Fear of falling one of many reasons seniors tumble, UCI doctor says at OASIS lecture

Attendees take part in the interactive portion of the UCI Health lecture fall prevention at OASIS Senior Center.
Attendees take part in the interactive portion of the UCI Health lecture titled “Balance Problems and Fall Prevention” at OASIS Senior Center in Corona del Mar earlier this month.
(Susan Hoffman)

UCI Health family medicine practitioner Elham Arghami, M.D., asked a room full of seniors in Corona del Mar how many of them had taken a spill. How many had a fear of falling? How many believed falls were a normal part of aging?

By the show of hands after each question, it became clear Arghami had her work cut out for her during her interactive lecture on balance issues and fall prevention earlier this month at the OASIS Senior Center.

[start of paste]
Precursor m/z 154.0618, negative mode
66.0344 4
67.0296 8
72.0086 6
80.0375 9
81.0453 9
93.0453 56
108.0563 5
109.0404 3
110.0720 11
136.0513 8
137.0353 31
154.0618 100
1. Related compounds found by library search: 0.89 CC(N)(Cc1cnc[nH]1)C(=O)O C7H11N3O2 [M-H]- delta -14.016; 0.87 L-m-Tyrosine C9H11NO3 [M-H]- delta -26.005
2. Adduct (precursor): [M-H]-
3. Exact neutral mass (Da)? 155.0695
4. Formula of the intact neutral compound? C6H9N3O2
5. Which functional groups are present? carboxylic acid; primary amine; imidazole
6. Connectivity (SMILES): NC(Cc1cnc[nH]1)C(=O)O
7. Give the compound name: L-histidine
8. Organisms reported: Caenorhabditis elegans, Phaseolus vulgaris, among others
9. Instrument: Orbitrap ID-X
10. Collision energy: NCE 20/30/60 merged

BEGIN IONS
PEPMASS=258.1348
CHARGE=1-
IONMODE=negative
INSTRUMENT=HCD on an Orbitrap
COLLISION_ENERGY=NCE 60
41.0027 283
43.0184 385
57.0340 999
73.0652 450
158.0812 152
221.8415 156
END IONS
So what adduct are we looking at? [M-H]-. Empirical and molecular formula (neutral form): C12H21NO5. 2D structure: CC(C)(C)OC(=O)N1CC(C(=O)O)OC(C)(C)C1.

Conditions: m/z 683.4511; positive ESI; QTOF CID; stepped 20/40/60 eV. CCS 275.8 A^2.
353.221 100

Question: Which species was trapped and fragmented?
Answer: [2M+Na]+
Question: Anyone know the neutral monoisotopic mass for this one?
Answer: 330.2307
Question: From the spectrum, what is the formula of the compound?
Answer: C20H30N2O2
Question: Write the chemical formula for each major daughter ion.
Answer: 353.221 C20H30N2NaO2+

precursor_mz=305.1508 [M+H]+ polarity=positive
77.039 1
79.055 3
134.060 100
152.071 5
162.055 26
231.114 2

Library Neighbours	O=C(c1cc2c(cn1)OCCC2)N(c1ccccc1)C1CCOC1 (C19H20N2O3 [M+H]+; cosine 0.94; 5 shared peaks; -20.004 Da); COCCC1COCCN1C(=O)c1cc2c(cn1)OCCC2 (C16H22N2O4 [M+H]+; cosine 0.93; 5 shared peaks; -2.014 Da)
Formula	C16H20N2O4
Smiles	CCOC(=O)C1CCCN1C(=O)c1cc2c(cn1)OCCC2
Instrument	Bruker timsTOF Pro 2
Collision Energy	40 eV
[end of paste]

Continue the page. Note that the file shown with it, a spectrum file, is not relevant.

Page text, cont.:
Arghami, the assistant clinical professor of family and geriatric medicine at the UCI School of Medicine, then asked the audience to share their experiences.

An 86-year-old man said that he falls about once a month. He described one instance when he was distracted while in conversation with someone while walking and tripped over a fire hydrant.

He described another incident that occurred as he was walking from a dimly lit parking garage into bright sunshine and toppled over a concrete berm inside the parking lot.

“I trip and fall,” he said. “Fortunately I [sometimes] catch myself.”

Dr. Elham Arghami answers an attendee's questions following the UCI Health lecture on at OASIS Senior Center in June.